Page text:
Got Milk?
August 14, 1998

Long ago, when refrigeration systems were still in their infancy, milk produced in Wisconsin or Minnesota could not be transported easily to distant cities in the southern and eastern parts of the United States. In order to encourage farmers in those reg ions to produce milk, Congress authorized the Department of Agriculture to set higher support prices there. But how much higher? The Agriculture department settled on a formula that tied the pricing in a city to its distance from Eau Claire, Wisconsin. This policy ensured that consumers in the South and East would not be deprived of milk; they would merely pay more than their counterparts in the Midwest (where it was naturally cheaper to produce the stuff.)

That was then. Transportation systems have come a long way since those days. All sorts of perishables traverse vast distances, losing little of their freshness in the process. Milk produced in Wisconsin at a lower cost could be shipped without too much difficulty to any part of the country. The milk support system, one might be tempted to think, was ripe for dismantling.

That is what a group of Minnesota dairy farmers thought. In 1990, they brought a lawsuit urging the federal government to scrap the milk-price regulations contending that they unfairly depressed milk prices. The legal action was backed by the attorneys general of Minnesota, Wisconsin, Iowa and North Dakota.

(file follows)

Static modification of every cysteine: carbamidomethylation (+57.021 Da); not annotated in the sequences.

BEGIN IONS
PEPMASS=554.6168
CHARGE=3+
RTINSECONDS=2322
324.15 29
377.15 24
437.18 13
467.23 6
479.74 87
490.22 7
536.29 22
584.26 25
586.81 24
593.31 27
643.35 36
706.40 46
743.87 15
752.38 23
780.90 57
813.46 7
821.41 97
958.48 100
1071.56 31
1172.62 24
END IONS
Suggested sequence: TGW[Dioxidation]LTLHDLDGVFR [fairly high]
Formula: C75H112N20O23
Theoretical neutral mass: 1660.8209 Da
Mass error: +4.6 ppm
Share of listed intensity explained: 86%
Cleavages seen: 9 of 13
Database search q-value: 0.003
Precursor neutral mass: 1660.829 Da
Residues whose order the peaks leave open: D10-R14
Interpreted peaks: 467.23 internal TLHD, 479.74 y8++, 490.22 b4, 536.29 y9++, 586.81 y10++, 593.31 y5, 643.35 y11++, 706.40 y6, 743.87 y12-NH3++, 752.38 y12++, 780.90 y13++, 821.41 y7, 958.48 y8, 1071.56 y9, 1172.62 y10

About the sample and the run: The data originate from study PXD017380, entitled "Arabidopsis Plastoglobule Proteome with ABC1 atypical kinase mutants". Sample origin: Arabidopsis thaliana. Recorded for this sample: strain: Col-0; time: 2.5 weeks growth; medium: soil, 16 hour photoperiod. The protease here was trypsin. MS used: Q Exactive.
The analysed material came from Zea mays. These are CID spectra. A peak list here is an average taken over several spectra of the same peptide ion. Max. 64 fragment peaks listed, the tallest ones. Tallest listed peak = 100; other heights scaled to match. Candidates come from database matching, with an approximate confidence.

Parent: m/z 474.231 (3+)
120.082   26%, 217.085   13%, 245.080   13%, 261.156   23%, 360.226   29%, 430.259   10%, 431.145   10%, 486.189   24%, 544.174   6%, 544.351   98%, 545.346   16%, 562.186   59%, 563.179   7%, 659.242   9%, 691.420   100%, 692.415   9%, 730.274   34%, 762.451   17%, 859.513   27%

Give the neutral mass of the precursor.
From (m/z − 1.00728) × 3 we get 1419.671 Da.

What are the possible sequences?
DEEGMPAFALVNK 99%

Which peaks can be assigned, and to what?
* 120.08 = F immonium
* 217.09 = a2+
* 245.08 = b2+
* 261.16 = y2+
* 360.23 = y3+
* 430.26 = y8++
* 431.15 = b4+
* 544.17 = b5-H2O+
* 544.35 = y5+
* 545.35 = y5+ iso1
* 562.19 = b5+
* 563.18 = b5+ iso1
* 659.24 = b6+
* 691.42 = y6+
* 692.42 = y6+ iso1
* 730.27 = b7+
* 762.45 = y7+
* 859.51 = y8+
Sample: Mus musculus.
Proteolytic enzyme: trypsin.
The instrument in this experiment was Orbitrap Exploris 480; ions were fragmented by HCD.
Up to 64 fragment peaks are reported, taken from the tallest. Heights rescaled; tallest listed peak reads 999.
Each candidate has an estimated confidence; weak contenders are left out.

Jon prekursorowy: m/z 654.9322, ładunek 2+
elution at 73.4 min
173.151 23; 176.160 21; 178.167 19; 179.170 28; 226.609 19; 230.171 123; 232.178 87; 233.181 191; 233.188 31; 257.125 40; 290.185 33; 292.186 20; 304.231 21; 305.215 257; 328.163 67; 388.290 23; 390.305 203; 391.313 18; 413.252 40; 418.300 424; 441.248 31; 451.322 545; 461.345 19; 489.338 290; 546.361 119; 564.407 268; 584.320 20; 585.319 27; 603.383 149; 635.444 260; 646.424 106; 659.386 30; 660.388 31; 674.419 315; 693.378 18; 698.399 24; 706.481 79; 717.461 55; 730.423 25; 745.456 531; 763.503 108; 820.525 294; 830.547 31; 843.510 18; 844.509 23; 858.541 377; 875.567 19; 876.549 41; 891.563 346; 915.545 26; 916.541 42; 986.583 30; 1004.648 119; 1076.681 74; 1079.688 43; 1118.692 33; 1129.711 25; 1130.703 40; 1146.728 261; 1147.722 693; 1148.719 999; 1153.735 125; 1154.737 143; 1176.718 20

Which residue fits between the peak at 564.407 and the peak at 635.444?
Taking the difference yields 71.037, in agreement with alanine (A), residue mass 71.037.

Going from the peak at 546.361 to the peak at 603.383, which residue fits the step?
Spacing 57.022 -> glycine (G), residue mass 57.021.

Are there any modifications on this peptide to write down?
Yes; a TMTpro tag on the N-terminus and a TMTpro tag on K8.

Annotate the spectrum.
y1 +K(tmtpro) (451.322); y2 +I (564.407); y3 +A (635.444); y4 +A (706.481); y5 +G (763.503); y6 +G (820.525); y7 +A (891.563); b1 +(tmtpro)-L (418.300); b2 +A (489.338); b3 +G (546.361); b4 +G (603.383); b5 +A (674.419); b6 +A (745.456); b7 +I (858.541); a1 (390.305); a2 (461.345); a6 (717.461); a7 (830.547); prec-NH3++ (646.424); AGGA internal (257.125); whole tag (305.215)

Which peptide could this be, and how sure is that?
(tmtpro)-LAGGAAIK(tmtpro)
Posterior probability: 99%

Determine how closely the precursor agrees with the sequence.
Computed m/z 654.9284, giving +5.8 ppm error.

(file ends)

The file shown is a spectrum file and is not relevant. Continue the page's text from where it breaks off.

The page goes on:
In November 1997, U.S. District Judge David S. Doty handed the Minnesota farmers a victory: he ruled that the some of the price regulations were unlawful because they were "arbitrary and capricious." The decades-old price support system seemed to be in jeopardy.

But the Agriculture Department was far from finished. It appealed the decision, and now a three-judge panel of the Eighth Circuit Court of Appeals has overturned Judge Doty's earlier ruling. The Agriculture Department has welcomed the appellate panel's decision; the Minnesota dairy farmers ponder the advisability of a further appeal.

During all this, the Congress has not been sitting by idly. They are aware of the pernicious effects of the current system: the price regulations, according to a government study, impose an annual cost of over $1.5 billion on consumers and taxpayers.

At the urging of legislators from the Midwest, Agriculture Secretary Dan Glickman has agreed to reform the antiquated price support system and make it more market-oriented. But dairy farmers in the South and East, loath to relinquish their federal milk subsidies, are pressuring their Congressional representatives to derail any such move. Moreover, the recent court ruling is likely to delay any planned reforms of the price support system. The cup of sorrow for Midwestern dairy farmers, it seems, continues to brim over.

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